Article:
In Taichung with Man-ling, Jade Phoenix cried incessantly. Rivulets of pent-up pain flowed down her cheeks with each night of terror relived.
They sat together on the futon, legs crossed. Man-ling temporized. “Marry a chicken, you follow a chicken. Marry a dog and you follow a dog,” she said, repeating the saying that had passed from mothers to daughters for centuries.
“But I married a beast who beats me for no reason at all,” moaned Jade Phoenix.
“Yuan fen. Fate. Next life will be better.”
“I can’t go back there.”
Man-ling took Jade Phoenix in her arms and cradled her. “But you must. It’s your duty.”
“So he can kill me?”
“Impossible. Ask po-po how to make her son happy.”
Jade Phoenix wailed. A villager passing by stopped to snoop at the tiny window in the cement wall abutting the alley.
“Why are you so distant now?” Jade asked. “Po-po won’t tell her son to treat me like a human being. She probably was treated the same way.”
Man-ling groped in her own cavern of despair for some way to help. She whispered so softly it was hardly more than a light breeze in Jade’s ear. “Give him nei-ge la. If you give him what he wants it will get better.”
“I’ll run away or die.”
“If you leave him what’s your future? Gung gung tse suo. Public toilet. Used by everybody. Go back before he comes after you.”
Two weeks of enforced New Year’s revelry came to an end with the Lantern Festival. Mother-in-law Tao opened the drawer where she had stuffed all the hung bao, red envelopes that family members brought her during the holiday. She carefully counted the money inside each envelope and calculated the result of all the visits.
The obligatory exchanges between relatives were her measure of happiness in the New Year. She had been parsimonious, limiting her gift giving to a single blue New Taiwan fifty-dollar note, two at most for her favorite grandchildren. Her hope was to celebrate red $100 NT notes in return, since her age and matriarchal status mandated that she receive generous gifts. She had waited long enough to attain her station, and it was her turn to reap some reward.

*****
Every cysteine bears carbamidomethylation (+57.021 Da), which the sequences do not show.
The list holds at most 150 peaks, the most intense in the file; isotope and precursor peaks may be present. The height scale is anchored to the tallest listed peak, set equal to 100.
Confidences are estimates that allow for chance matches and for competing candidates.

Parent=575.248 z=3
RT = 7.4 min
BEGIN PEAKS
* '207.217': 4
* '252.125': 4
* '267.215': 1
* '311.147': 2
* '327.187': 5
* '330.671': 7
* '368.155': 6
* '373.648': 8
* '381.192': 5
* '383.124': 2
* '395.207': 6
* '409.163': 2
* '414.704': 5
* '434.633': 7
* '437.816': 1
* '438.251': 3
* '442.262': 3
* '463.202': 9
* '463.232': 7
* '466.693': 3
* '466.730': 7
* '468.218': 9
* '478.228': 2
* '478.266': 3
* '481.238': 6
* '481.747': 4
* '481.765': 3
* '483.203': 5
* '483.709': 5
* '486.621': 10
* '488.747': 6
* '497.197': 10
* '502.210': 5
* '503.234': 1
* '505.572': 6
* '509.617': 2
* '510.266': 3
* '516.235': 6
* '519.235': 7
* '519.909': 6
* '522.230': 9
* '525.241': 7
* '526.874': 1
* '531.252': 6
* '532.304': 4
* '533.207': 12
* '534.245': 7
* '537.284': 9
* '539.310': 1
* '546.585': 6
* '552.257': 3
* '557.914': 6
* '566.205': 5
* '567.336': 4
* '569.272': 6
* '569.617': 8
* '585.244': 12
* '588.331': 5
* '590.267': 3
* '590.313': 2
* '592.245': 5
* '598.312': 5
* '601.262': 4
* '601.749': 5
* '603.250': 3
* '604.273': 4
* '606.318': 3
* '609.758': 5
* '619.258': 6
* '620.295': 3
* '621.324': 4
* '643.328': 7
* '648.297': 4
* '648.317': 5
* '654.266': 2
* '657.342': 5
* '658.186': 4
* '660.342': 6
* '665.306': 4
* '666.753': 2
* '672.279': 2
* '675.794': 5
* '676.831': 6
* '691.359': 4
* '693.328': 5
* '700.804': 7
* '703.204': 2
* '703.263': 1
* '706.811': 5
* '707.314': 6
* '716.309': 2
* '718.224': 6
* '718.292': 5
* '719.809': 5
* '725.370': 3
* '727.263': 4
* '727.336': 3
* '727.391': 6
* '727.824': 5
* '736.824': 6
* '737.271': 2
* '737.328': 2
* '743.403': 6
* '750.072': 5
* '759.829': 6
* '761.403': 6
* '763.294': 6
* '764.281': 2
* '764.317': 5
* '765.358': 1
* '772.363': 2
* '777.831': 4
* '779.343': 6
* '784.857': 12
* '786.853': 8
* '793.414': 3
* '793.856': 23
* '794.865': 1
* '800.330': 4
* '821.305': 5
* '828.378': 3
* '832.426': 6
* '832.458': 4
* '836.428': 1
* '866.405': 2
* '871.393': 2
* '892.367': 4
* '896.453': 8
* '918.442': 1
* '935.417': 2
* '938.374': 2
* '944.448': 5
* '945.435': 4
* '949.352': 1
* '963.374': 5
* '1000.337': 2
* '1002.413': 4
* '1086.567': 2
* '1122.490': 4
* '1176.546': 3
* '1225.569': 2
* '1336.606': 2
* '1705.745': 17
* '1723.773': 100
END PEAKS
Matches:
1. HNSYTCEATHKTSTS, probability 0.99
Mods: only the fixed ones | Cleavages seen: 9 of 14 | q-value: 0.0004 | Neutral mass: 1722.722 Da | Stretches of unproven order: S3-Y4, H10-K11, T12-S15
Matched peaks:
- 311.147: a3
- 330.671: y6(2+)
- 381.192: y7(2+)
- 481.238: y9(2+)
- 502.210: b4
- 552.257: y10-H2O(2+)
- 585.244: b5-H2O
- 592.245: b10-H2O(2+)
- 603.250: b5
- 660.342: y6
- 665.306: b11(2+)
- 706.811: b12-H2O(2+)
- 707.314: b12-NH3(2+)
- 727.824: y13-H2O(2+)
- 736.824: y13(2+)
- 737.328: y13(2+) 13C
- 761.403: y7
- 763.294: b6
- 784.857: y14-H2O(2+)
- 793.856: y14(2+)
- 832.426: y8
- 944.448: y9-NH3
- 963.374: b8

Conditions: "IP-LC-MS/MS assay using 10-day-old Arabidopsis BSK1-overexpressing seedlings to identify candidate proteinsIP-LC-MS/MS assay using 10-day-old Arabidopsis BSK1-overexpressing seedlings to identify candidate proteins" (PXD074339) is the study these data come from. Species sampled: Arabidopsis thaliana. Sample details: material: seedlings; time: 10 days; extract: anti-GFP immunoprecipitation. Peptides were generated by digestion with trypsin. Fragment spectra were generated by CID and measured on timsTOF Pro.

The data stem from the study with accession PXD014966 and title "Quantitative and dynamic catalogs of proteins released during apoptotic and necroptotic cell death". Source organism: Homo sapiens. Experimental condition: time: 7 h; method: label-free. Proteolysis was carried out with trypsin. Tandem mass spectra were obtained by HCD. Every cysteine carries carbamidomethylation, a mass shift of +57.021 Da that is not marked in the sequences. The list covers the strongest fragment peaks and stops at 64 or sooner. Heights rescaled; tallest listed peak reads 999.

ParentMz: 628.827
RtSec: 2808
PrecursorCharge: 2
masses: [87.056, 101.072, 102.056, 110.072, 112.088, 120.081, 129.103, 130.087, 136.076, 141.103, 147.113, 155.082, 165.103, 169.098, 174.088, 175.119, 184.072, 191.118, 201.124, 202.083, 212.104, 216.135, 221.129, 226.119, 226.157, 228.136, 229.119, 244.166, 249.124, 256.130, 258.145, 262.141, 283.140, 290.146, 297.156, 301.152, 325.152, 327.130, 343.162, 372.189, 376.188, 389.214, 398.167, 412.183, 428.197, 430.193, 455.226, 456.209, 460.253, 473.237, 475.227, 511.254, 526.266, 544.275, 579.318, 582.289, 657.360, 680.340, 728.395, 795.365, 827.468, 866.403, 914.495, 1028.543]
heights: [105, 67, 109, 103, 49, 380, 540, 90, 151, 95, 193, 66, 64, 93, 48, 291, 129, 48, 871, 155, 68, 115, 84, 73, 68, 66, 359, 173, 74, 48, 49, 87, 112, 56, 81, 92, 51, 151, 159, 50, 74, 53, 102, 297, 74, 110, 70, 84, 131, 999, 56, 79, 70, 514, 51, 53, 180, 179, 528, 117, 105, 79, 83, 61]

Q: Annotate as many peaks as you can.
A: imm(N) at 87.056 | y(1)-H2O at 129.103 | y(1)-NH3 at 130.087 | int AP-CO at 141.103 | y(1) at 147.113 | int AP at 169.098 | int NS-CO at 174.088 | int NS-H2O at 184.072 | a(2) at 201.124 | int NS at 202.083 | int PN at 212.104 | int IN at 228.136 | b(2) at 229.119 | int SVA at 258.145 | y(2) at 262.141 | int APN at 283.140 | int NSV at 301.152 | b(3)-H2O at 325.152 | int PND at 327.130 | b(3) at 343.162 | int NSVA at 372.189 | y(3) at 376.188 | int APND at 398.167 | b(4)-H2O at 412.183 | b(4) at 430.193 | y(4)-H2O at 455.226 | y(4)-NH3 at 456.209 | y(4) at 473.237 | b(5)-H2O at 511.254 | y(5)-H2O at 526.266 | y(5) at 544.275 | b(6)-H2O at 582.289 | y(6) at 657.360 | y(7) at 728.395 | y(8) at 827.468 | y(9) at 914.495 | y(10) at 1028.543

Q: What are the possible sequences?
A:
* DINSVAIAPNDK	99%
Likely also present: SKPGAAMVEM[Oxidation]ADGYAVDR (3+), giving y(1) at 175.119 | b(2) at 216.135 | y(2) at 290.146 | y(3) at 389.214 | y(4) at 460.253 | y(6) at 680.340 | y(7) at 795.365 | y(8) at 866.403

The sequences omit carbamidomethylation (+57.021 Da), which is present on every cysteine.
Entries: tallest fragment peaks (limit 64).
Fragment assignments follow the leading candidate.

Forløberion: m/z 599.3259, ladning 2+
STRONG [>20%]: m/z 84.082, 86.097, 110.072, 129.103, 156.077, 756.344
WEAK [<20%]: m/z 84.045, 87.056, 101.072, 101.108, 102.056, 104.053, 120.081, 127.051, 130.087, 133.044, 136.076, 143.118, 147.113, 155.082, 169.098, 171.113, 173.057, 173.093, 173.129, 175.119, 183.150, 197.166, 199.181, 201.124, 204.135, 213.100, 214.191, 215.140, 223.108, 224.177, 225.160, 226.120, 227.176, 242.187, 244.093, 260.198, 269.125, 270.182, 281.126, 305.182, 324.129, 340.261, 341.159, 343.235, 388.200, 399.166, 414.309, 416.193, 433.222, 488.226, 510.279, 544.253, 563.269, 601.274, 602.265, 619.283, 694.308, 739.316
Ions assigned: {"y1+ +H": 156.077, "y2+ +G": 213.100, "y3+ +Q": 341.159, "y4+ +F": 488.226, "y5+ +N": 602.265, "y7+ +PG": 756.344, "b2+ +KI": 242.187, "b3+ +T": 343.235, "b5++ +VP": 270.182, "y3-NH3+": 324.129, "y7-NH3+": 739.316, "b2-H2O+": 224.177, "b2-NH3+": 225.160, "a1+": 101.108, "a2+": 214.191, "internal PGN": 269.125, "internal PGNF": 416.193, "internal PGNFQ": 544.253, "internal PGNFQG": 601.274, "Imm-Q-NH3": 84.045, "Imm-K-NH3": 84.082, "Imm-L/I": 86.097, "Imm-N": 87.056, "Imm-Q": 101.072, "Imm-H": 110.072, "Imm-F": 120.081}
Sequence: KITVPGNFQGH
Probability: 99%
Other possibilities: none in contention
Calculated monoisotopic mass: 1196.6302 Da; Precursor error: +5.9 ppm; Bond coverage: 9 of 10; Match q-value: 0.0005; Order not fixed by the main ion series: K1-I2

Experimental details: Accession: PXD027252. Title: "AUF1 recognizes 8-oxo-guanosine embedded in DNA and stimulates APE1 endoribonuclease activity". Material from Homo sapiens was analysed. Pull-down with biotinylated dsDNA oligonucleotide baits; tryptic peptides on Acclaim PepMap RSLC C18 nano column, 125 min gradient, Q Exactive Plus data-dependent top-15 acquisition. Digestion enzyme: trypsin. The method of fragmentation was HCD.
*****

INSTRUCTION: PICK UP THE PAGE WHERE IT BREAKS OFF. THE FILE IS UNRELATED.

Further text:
When she made the final tab, it all amounted to less spending money than she wanted. A few days afterwards, she dispatched her daughter to summon Jade Phoenix.
Jade came quickly and bowed. “You called, po-po.”
Mrs. Tao poured two cups of tea and offered one to Jade. “Do sit at the table so we can talk.”
“You know that military pay is almost nothing. Your husband never brings home any money.”
Jade Phoenix looked down at the bare cement floor. Mrs. Tao tapped her cane. “I’m sure you don’t want to be a burden to the family,” she said. “A cousin is opening a new restaurant in Tainan city. You can help out. I’ll take care of the baby.”
Jade nodded. “Yes po-po. If you wish.” Underneath the complaisant facade, bitterness had become a brittle shield for feeling nothing at all.
In a moment of false tranquility, Jade stared at a blank piece of rice paper in her room, ink brush in hand, seeking solace in writing poetry as she had since childhood.
She prayed for an image, a feeling, a rhyme, anything to emerge from the void. Hand trembling, brush over paper, she waited for a Chinese ideograph to bear meaning. Her hand moved, aimlessly it seemed, from behind eyelids shut tight against intrusion. The ink brush grazed the rice paper for some indeterminate time, revealing an unfamiliar but recognizable pattern when she opened her eyes. Swirled in calligraphic mastery were the letters: N - I - C - K. When the rice paper was saturated with her tears, she folded it carefully, tore out the part she had written on, and swallowed it.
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